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Why my cats never go outside

When my husband and I were first married, one of his clients gave us a beautiful Burmese kitten. It was love at first sight. We named her Mo and she brought such joy and laughter to our lives. When our daughter was born, Mo was her best friend.

Mo traveled with us from state to state and when we finally settled in California, she was allowed to go outside once a day. When the inevitable happened — she was hit by a car — she left three devastated people behind. Our precious girl who had given us six years of joy was gone.  How I wish someone had told me that cats should be primarily indoor pets.

I’ve never forgotten the lesson I learned from Mo and have had seven cats since I lost her. All have been indoor cats and all lived well into their teens. The average lifespan for an indoor cat is 15-18 years. For an outdoor cat, it’s less than 3 years.

So why is a bad idea to let cats go outside? Three main reasons: cars, diseases and predators. Unless you live on a farm or ranch miles from any roads except your own driveway, cars are life-threatening to your cats. Cats are curious by nature and that patch of weeds across the street will always seem more interesting than the weeds in your yard. Each time a cat crosses a street, his life expectancy plummets. Sooner or later, disaster will occur.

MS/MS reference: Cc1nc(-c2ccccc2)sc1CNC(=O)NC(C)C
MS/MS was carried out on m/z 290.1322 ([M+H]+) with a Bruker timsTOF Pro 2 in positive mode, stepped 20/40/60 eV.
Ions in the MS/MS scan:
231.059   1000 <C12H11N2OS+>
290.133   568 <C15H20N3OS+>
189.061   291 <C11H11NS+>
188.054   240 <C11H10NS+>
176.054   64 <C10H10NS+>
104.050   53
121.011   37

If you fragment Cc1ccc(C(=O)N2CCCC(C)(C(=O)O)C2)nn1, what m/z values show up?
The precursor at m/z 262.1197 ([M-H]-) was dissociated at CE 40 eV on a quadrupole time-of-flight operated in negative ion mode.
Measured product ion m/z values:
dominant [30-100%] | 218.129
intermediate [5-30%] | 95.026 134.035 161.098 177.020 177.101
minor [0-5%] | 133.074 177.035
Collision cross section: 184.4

Outdoor cats are also susceptible to being infected with disease — from other cats and from wild animals. Even cats who are vaccinated yearly against feline panleukopenia (distemper), feline viral rhinotracheitis, feline calicivirus, and rabies are still at risk from coming in contact with environmental dangers. Cats love to chew on grasses and weeds and some are toxic to cats, not to mention the herbicides they can be carrying due to fertilizers and weed killers that have been applied to them.

Millions of cats die each year from fights with other animals they encounter outside. Cats can be very territorial and if your cat wanders into the yard of another cat, a fight to the death can be the result. In our yard in Colorado, we have seen possums, skunks, bobcats, bears, and even a mountain lion once. Our two cats can watch them safely through the window. Outside, they would be no match for predators.

“But my cat is happier outside!” “But my cat cries to go out!” No doubt some cats are drawn to nature. One of my cats can meow pitifully to get outside, especially if one of the family is in the yard. In those instances, I put his harness on him and let him roam through the yard to his heart’s content. He rolls in the dirt, lies in the sun, climbs the fence and watches the birds, but safely at the end of his leash. Does it take some time and commitment on my part? Certainly. But he’s worth it. I don’t want to lose him the way I lost my precious Mo.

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